10. Dilemmas of small enterprise
The preceding items in this blog, plus further analysis, yield a number of dilemmas for small enterprise.
Especially small enterprises need to collaborate with outside partners, in view of the limited availability of inside specialities and support, which due to diseconomies of small scale could not be efficiently employed. On the other hand, many entrepreneurs have become self-employed because they wanted to be independent, and are often stubborn in their views and convictions, and indeed need to be, in order to persevere under the hardships and uncertainties of entrepreneurship. However, this is not conducive to collaboration. This problem may be mitigated by the use of judicious, skilful intermediaries or advisors.
Small enterprises need to collaborate but transaction costs are relatively high for them and for their partners, due to diseconomies of small scale there also. The latter may be mitigated by adequate documentation for outsiders to judge the enterprise.
There are a large variety of motives and ways of doing things in small enterprises, which requires custom made, tailored government regulations and schemes (e.g. in legal duties and restrictions, tax and subsidy schemes). On the other hand, due to diseconomies of scale in transaction costs that is too expensive. It may help to employ intermediaries (bookkeepers, banks) to add some differentiation.
To avoid pressures of economies of scale, small enterprise can often best focus on niche markets with specialized products, but this increases their vulnerability due to limited diversification of risk. Some differentiation of products will help.
Due to personal involvement in the enterprise, in income, allocation of time, and sometimes housing, self-employed are highly motivation and willing to absorb setbacks, which is good, given the uncertainties of innovation, but this also makes many self-employed unwilling to take much risk, which hampers innovation. Hence few self-employed are innovative, but when they are they are very motivated and efficient in it.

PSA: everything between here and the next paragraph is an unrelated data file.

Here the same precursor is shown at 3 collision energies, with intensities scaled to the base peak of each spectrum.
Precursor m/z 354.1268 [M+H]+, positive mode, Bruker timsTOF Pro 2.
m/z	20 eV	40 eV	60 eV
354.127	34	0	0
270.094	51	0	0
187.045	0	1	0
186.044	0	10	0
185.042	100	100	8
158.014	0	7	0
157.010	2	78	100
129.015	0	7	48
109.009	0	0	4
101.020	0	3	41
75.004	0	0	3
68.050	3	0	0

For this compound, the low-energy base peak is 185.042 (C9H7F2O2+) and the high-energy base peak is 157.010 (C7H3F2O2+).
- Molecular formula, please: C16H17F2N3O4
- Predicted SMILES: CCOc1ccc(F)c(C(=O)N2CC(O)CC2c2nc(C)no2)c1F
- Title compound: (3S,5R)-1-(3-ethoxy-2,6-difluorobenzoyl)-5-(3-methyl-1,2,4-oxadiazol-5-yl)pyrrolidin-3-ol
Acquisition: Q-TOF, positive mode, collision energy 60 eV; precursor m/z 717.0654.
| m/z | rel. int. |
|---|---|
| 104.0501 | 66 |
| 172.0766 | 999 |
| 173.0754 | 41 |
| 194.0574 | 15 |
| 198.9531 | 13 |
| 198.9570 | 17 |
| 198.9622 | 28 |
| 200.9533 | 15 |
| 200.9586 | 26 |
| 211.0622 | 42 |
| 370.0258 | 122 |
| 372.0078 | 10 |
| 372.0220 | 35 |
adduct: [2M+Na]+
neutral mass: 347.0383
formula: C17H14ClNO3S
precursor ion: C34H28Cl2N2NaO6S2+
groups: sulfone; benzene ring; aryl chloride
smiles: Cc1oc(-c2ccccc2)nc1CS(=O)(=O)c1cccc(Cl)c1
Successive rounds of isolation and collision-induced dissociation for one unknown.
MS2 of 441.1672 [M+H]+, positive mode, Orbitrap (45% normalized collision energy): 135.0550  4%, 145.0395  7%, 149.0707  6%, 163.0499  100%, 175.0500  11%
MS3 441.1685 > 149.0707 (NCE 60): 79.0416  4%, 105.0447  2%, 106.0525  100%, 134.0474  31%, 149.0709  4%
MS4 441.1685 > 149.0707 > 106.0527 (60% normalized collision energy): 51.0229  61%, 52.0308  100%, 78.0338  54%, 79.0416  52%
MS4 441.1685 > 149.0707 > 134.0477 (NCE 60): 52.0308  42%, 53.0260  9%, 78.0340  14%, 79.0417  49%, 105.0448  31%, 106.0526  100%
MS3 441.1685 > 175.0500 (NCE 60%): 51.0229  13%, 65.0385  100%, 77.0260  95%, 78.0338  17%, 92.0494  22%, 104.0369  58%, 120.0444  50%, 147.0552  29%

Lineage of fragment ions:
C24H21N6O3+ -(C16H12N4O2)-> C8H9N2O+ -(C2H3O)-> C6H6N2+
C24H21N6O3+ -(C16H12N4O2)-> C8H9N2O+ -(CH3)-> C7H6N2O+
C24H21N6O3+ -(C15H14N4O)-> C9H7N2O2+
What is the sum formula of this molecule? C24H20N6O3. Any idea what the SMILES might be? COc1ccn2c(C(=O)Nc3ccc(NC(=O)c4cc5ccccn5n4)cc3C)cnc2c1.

As a ‘lone wolf’, an entrepreneur can make decisions fast, but this carries the danger of myopic, badly informed decisions. Listening more to the shop floor, engaging a trusted partner or employing an advisory board can mitigate this.
Due to direct contact between entrepreneur and shop floor, with direct supervision and involvement, there can be limited formal procedures of reporting and control. This saves costs and furthers flexibility. However, it entails much tacit knowledge, in the mind of the entrepreneur, which further increases transaction costs for outside partners and government, and makes the enterprise vulnerable to exit of the entrepreneur. This yields an additional argument for some documentation of knowledge, and an argument for timely involvement of a successor.
When a new enterprise is successful and grows, more management is needed, in the specification and delegation of tasks, in an increasingly complex division of labour, and some formal reporting and control, when the distance between the leadership and the shop floor increases. However, many entrepreneurs like to undertake new ventures better than managing going concerns. They can then sell the enterprise, in a management buy-out, and move elsewhere, in serial entrepreneurship. When they do stay, and they have no aptitude for operational management, they should muster the wisdom to recognize their weaknesses and step down from leading the enterprise to adopt an advisory or inspirational role. Often this does not sit well in the psychology of the entrepreneur.